Brian Woo-Shem

Mechanical engineer, tech wizard, cartoonist, writer, creator of things.

Student Stress Is Not Worth It

By Brian Woo-Shem

Unabridged version of the letter I wrote to the San Francisco Chronicle, published today (“No need to stress out,” last letter here).

I was reminded of my own struggle with managing my workload and mental health through school when reading an excellent editorial on student stress by Nadav Ziv (“It’s not OK when COVID is restful,” San Francisco Chronicle, Open Forum, July 15, 2022).

Though I’ve been thankful to have avoided COVID thus far, the shutdown gave me uneasy relief from the endless chase of grades and awards that have become a too-common aspect of the college experience. When everything ground to a halt in 2020, for the first time in years I suddenly had free time to myself. After a few weeks of initial shock, I got back to projects I had abandoned for too long. I was living a paradox: engineers like me need to be creative, but getting through engineering school drained my creativity.

Since middle school, I’ve based too much of my worth on my academic performance, a path destined for failure because no matter how excellent my grades and extracurriculars were, they were not excellent enough to earn admission into elite universities. Every action was decided by what would get me into the best college, then the best job, ignoring the growing toll on my health and well-being. Chasing perfection, I worked 60-80 hours per week, cramming in extra projects and studying until even the crickets went to sleep. When friends asked me what I do in my free time, I would stare awkwardly for a moment, deciding whether to make something up or to dare explain how I just don’t have any. Throughout college, I worked more and more without accomplishing more, and the mental and physical pain mounted as I forced myself to power through yet another assignment.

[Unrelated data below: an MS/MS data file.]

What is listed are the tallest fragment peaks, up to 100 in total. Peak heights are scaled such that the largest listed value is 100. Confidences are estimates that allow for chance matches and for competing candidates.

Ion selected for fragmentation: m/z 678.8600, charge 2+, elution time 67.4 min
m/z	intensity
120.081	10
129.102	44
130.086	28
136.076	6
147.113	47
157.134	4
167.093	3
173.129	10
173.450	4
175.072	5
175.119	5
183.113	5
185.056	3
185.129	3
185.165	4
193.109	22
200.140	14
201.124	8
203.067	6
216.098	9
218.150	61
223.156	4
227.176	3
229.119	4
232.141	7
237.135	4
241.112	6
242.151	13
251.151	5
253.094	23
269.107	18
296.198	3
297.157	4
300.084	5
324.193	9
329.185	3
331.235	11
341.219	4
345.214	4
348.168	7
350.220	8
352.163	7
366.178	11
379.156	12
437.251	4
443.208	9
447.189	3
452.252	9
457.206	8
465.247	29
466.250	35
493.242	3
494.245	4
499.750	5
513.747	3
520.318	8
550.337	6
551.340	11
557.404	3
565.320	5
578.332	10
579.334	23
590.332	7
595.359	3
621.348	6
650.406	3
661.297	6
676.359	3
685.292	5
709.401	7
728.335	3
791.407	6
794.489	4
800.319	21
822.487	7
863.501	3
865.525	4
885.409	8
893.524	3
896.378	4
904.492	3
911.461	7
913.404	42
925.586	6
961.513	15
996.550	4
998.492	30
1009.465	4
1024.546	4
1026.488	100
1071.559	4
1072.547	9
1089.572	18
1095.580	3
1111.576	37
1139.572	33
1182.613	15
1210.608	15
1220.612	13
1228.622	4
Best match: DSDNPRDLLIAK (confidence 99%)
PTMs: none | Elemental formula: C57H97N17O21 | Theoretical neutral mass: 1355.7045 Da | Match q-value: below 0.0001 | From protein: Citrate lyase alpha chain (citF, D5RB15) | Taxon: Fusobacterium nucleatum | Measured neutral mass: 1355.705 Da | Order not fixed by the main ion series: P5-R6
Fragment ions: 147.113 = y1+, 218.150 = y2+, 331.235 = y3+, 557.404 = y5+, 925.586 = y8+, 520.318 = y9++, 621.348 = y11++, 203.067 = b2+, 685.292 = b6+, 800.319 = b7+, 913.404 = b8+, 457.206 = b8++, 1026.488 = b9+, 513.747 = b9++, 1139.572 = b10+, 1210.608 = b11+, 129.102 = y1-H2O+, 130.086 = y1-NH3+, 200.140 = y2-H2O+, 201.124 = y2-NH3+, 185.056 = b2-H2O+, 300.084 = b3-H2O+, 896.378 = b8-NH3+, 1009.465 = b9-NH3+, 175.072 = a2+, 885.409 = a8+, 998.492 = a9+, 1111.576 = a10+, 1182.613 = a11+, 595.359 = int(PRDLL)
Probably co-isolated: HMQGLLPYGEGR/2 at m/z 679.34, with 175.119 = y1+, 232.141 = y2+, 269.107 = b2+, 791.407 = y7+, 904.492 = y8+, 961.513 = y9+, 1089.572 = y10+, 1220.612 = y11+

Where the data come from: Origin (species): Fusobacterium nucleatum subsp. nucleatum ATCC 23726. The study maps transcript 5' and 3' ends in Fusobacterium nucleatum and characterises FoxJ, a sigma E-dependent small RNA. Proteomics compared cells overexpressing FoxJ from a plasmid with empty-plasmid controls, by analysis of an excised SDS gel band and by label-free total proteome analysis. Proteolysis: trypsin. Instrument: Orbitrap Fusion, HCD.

Throughout the pandemic, I gradually realized what was wrong: I was sacrificing fulfillment to chase the mirage of stereotypical success. I forgot the end goal by hyper-focusing on each class, each club, each exam. A career is a marathon and as any long-distance runner knows, you must pace yourself – especially early on – or else you tire out. I want a long career doing work I love, not to make money fast and then spend the rest of my life too burnt out to enjoy it. With the “real world” finally just a year away, the prospect of another decade of overwork – as an engineer entering a competitive economy where the pressure to work day and night is commonplace – scares me more than not having a job lined up.

This year, the toll of chasing mythical success got too high. I reduced my commitments and resolved to make healthier decisions. To my relief, no horrible catastrophe fell upon my grades and my career opportunities. Instead, I found surprising benefits. Within hours of returning from a monthlong break from my graduate research, I solved a problem I had been stumped on for months. My energy and efficiency improved with a more balanced workload, such that I accomplish nearly as much as before, without so much pressure and stress.

To all my fellow students out there, if you are perpetually overwhelmed like I was, do your best to take a deep breath and be kind to yourself. I believe it is possible to achieve your goals without making yourself miserable. While I’m no expert, there is a growing movement to reduce student stress and to care for mental health, and there are abundant resources if you need them. I hope this letter can offer a little reassurance to those of us struggling with our workload, much like Nadav Ziv’s piece did for me.

Brian Woo-Shem is a mechanical engineering master’s student at Santa Clara University and a lifelong Bay Area resident.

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